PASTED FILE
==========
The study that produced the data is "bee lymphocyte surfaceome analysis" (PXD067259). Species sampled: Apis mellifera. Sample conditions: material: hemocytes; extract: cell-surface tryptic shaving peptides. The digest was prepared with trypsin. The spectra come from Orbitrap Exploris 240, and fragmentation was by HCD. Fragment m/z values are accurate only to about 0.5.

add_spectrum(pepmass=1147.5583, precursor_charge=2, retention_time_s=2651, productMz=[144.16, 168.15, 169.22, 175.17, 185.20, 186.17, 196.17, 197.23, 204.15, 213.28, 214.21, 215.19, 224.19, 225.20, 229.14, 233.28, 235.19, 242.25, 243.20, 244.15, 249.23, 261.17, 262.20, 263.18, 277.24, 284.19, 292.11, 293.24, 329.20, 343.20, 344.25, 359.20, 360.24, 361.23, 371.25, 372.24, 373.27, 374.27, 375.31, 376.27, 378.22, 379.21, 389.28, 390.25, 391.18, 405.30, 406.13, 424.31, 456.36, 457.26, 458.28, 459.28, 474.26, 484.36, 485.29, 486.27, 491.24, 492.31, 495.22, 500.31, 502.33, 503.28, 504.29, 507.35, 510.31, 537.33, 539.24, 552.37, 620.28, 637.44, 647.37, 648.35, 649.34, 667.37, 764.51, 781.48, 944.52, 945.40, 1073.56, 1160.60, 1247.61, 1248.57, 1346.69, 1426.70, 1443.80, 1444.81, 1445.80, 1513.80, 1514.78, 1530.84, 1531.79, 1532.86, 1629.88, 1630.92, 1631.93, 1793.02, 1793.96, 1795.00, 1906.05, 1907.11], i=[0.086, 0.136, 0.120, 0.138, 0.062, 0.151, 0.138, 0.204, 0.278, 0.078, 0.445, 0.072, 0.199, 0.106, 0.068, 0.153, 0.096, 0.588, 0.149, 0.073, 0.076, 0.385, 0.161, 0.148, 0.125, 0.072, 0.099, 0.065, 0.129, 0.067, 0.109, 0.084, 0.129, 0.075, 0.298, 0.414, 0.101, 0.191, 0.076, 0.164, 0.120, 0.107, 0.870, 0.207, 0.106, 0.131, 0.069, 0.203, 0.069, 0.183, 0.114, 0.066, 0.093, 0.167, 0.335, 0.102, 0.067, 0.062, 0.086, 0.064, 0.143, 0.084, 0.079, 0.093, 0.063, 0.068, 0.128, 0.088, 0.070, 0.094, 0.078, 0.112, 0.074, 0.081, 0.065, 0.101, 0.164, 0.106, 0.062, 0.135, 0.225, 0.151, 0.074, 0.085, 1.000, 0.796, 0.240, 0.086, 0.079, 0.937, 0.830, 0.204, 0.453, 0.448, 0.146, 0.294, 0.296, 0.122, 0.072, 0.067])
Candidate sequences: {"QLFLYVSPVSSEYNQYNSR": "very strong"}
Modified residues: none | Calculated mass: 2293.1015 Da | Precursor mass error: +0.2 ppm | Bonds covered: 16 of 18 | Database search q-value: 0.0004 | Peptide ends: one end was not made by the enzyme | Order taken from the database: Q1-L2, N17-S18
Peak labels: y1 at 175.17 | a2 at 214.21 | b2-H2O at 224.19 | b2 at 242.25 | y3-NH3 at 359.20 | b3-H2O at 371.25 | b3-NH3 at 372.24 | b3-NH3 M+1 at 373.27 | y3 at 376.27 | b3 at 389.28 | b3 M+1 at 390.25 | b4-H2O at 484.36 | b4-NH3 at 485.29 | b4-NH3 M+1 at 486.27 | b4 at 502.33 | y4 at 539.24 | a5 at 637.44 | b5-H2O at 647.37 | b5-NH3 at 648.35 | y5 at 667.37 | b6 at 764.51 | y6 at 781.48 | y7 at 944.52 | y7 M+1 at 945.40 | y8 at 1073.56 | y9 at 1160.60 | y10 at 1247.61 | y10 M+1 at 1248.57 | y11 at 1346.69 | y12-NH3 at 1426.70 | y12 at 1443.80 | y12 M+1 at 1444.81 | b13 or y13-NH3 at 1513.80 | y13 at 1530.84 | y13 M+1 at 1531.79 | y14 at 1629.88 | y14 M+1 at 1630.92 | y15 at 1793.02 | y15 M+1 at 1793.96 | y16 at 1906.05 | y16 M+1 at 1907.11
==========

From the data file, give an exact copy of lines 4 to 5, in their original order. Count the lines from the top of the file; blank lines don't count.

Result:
Modified residues: none | Calculated mass: 2293.1015 Da | Precursor mass error: +0.2 ppm | Bonds covered: 16 of 18 | Database search q-value: 0.0004 | Peptide ends: one end was not made by the enzyme | Order taken from the database: Q1-L2, N17-S18
Peak labels: y1 at 175.17 | a2 at 214.21 | b2-H2O at 224.19 | b2 at 242.25 | y3-NH3 at 359.20 | b3-H2O at 371.25 | b3-NH3 at 372.24 | b3-NH3 M+1 at 373.27 | y3 at 376.27 | b3 at 389.28 | b3 M+1 at 390.25 | b4-H2O at 484.36 | b4-NH3 at 485.29 | b4-NH3 M+1 at 486.27 | b4 at 502.33 | y4 at 539.24 | a5 at 637.44 | b5-H2O at 647.37 | b5-NH3 at 648.35 | y5 at 667.37 | b6 at 764.51 | y6 at 781.48 | y7 at 944.52 | y7 M+1 at 945.40 | y8 at 1073.56 | y9 at 1160.60 | y10 at 1247.61 | y10 M+1 at 1248.57 | y11 at 1346.69 | y12-NH3 at 1426.70 | y12 at 1443.80 | y12 M+1 at 1444.81 | b13 or y13-NH3 at 1513.80 | y13 at 1530.84 | y13 M+1 at 1531.79 | y14 at 1629.88 | y14 M+1 at 1630.92 | y15 at 1793.02 | y15 M+1 at 1793.96 | y16 at 1906.05 | y16 M+1 at 1907.11